Lawmakers introduce bill to designate Jan. 8th Memorial as a national memorial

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[Photo Credit: Rendering of the January 8th Memorial via http://www.tucsonsmemorial.org]

On the ninth anniversary of the Jan. 8, 2011 Tucson, Ariz. shooting that left then-Rep. Gabrielle Giffords with a near-fatal head wound Arizona lawmakers introduced a bill designating the permanent January 8th Memorial, which is under construction in Tucson, as a national memorial to be affiliated with the National Park System.

On January 8th, 2011, a gunman opened-fire on Congresswoman Gabrielle Giffords “Congress on Your Corner” event being held at a grocery store in Tucson. The shooting wounded 13 and killed six members of our community. Congresswoman Giffords was among those wounded. The January 8th National Memorial Act aims to bolster the Memorial’s standing and recognize the events as a national tragedy followed by an incredible outpouring of support throughout our community and the whole country. 

On the Senate side, the bipartisan legislation is led by U.S. Senators Martha McSally and Kyrsten Sinema. On the House side, Representative Ann Kirkpatrick introduced the legislation with the full support of the other eight members of Arizona’s U.S. delegation.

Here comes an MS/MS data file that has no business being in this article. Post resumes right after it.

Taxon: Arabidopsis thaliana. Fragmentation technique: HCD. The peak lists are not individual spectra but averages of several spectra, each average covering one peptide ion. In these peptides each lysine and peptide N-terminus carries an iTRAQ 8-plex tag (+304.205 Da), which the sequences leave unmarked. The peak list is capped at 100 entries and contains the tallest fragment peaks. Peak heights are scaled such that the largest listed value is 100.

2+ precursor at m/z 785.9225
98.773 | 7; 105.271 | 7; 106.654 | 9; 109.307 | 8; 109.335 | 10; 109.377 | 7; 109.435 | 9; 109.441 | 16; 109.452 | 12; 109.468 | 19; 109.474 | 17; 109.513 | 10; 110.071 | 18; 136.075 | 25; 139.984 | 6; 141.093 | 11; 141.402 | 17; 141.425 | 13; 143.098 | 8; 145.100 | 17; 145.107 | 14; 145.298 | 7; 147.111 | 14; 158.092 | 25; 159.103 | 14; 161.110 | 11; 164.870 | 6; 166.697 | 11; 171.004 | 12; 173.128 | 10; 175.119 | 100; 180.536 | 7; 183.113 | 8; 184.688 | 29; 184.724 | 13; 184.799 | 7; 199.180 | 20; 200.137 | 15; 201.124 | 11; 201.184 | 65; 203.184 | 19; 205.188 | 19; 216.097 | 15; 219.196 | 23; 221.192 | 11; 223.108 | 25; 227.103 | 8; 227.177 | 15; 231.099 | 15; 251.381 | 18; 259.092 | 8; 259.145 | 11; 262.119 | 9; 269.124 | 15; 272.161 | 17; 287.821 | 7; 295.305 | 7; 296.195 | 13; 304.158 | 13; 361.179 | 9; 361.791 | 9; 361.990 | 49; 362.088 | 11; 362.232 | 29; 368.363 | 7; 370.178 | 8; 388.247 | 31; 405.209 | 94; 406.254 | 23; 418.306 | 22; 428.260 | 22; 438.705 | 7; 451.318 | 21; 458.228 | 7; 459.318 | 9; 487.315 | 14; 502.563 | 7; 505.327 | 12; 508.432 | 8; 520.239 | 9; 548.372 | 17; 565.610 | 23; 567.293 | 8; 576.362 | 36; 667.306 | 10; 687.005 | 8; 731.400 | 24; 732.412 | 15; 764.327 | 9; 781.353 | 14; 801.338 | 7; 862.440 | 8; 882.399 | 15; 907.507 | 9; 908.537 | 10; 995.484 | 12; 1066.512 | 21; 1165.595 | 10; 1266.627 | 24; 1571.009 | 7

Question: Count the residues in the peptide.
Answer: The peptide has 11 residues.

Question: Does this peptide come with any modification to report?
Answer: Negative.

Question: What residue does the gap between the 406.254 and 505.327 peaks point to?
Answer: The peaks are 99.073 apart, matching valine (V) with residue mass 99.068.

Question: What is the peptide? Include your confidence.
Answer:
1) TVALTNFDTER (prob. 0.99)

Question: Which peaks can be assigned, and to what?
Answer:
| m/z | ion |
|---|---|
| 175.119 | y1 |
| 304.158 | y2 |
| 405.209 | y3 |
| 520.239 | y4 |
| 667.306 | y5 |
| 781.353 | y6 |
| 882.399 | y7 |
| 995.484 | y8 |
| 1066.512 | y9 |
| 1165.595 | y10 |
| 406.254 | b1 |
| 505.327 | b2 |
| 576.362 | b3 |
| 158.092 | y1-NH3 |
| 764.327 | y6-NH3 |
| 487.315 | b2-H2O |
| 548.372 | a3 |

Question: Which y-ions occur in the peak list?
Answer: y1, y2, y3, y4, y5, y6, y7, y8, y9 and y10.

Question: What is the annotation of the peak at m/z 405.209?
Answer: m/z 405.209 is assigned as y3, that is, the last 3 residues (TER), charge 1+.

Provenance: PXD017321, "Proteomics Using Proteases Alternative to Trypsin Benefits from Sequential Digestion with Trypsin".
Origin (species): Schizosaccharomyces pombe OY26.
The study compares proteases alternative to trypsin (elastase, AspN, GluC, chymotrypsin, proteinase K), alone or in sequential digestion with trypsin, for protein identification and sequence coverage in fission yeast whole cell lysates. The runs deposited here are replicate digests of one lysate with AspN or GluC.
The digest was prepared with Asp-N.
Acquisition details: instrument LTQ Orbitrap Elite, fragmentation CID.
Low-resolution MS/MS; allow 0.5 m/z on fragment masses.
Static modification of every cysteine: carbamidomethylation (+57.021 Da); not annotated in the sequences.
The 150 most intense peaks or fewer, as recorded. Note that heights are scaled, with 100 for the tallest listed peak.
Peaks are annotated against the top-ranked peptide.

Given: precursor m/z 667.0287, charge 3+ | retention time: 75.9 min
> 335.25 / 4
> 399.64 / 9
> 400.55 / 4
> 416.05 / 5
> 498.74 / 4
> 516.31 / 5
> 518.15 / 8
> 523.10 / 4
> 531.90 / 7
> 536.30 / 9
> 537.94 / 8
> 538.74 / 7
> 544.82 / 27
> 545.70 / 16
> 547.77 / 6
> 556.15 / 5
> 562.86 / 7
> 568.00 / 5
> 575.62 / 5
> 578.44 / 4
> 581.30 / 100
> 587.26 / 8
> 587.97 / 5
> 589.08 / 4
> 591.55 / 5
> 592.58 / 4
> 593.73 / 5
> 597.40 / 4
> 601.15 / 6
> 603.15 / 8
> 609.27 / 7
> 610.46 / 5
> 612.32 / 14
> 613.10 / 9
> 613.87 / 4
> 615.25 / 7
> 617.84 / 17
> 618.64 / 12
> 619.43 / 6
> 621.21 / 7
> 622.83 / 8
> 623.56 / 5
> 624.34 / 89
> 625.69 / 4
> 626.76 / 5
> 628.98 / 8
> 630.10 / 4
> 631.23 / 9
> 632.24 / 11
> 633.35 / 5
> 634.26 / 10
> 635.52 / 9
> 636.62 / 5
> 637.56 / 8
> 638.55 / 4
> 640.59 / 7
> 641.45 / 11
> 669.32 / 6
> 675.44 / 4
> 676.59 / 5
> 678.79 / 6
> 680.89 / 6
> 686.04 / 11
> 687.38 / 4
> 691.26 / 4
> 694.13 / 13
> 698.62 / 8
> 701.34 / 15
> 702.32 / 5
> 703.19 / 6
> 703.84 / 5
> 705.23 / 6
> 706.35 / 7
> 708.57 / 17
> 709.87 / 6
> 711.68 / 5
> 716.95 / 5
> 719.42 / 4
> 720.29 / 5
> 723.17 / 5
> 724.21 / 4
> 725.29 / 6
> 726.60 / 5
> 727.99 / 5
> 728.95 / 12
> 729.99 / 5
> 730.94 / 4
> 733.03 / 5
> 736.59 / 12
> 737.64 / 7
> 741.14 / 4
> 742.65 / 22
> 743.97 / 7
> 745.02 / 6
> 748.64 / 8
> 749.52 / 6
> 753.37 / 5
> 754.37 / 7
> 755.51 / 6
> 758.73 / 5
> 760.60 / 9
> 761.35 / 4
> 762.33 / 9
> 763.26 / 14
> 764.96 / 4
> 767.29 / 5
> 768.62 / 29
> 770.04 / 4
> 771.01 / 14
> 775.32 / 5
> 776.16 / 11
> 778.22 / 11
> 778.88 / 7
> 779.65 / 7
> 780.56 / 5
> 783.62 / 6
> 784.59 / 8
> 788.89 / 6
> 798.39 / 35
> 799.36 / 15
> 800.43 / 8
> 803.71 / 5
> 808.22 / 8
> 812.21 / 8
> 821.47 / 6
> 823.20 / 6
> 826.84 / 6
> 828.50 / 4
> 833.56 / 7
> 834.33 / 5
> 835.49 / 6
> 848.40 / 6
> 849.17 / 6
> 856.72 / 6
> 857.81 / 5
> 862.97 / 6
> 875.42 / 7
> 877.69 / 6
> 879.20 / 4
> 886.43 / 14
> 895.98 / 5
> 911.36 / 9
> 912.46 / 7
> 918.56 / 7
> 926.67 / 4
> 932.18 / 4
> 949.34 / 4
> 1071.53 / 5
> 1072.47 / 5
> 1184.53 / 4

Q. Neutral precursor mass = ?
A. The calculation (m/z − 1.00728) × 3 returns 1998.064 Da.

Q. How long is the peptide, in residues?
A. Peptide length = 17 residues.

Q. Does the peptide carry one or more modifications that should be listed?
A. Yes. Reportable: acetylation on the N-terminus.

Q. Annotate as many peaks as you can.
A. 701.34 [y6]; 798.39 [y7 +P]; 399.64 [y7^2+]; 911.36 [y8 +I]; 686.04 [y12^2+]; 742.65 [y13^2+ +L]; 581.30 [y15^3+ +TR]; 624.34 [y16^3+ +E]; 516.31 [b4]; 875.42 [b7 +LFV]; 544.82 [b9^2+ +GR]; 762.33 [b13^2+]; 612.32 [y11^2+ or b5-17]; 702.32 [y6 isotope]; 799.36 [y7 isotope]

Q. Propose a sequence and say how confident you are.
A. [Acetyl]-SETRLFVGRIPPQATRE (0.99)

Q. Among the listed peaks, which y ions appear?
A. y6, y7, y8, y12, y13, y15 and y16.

“Nine years ago today, a horrific attack in Tucson shook our community to the core. As Americans, we must all stand united against these senseless acts of violence on our representative government,” McSally said. “Our bill will allow for a permanent January 8th Memorial as a tribute to the lives lost and as a reminder of what makes our method of governing so great.”

“The heartbreaking attack that took place nine years ago today didn’t just impact my hometown of Tucson, it shook the nation. The memorial will honor the victims but also celebrate the resilience of my community, and that resilience deserves to be elevated,” added Kirkpatrick. “I am proud to work with my Arizona colleagues on introducing this legislation shinning a light, nationally, on the good resilience that can defeat hateful violence.”

The legislation has been introduced in both the U.S. House and the U.S. Senate.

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